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The “we” here is our team of co-PIs at the Stevens Institute of Technology, myself, Kristyn Karl , and Julie Pullen .  Together, we created and will run the Reinventing Civil Defense project, with key contributions from Ed Friedman . Kristyn Karl is a political psychologist who works across the hall from me, in the College of Arts and Letters, and whose work involves studying how people evaluate risk, especially in response to communications about it. She has researched the ways in which people evaluate different types of reporting about terrorism, and how that impacts their emotional responses and subsequent policy support (or lack thereof). Julie Pullen is an associate professor of oceanography and meteorology who I have known since I came to Stevens, who works in the School of Engineering and Science, who has done a lot of research into port and maritime security in the New York City area, and has studied technical issues relating to nuclear terrorism. Ed Friedman is an emeritus professor of physics, and one of the reasons I am at Stevens in the first place: it was Ed whose initial interest in my work brought me here to give a talk, at which point I not only realized where Hoboken was (I grew up on the West Coast, so my East Coast geography was pretty poor), but learned there was a job search going on in my field. Ed has had one of those lives that looks so jam-packed with interesting and important work (as a sample, he worked in Afghanistan for many years before the Soviet-Afghan war, teaching at the engineering school in Kabul) that no matter what one accomplishes, one feels like one has done almost nothing, but he is a generous and concerned scholar who is deeply interested in matters relating to nuclear weapons and terrorism.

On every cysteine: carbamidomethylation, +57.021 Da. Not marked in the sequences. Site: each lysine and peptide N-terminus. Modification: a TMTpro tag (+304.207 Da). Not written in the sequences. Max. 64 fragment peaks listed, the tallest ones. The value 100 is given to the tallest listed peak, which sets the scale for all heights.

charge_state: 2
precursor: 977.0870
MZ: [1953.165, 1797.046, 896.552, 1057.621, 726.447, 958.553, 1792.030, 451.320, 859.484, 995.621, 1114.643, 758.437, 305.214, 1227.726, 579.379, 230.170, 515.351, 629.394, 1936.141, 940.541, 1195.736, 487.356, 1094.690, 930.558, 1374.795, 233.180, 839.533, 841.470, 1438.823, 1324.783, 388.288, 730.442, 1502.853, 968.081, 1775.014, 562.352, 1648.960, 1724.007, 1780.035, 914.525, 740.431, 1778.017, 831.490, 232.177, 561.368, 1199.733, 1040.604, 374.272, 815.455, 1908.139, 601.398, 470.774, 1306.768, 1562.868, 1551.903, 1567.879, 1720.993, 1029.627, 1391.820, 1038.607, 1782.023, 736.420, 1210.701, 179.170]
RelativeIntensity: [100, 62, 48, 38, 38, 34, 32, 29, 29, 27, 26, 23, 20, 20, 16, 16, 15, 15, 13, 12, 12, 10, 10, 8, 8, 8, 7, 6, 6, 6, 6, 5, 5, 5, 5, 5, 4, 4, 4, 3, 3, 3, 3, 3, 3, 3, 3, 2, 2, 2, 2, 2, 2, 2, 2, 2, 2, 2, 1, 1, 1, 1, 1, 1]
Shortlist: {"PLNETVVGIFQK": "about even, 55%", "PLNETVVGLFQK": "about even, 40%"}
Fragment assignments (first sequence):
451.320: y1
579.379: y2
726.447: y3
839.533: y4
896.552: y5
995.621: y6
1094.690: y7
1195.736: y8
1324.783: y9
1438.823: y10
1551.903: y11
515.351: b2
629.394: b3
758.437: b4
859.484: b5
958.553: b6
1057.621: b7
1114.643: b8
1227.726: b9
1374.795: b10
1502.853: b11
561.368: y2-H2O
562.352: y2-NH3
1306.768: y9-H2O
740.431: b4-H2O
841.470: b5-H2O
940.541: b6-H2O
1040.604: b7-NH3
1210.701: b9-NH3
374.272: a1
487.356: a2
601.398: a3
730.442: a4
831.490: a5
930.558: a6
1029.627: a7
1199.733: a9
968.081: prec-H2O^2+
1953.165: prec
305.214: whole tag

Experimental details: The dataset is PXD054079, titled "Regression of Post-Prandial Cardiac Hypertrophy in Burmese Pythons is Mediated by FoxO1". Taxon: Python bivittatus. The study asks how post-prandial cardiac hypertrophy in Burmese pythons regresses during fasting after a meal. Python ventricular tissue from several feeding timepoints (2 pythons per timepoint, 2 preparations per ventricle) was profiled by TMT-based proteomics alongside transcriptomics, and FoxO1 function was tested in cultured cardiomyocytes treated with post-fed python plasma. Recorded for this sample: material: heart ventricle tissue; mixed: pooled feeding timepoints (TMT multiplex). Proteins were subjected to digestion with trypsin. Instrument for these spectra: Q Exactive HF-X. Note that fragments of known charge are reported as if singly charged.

I think the key thing here is about finding what you’re passionate about first vs the money. I’ve never seen anyone start a blog strictly for that and then succeed – not to say it’s not possible. Just a billion other ways to make money (and faster!) than blogging :) So my advice would be to find something you genuinely love to think about, and then start a blog around that. If it takes off, great! You can make money while having fun and building a community around it. And if it doesn’t, well, at least it was still fun and nothing wrong with sharing thoughts as a hobby anyways. That’s all I did here for the first 6 months – just had fun talking about money and didn’t even realize you could get paid for it – hah!

Thesis blogger templates

thesis blogger templates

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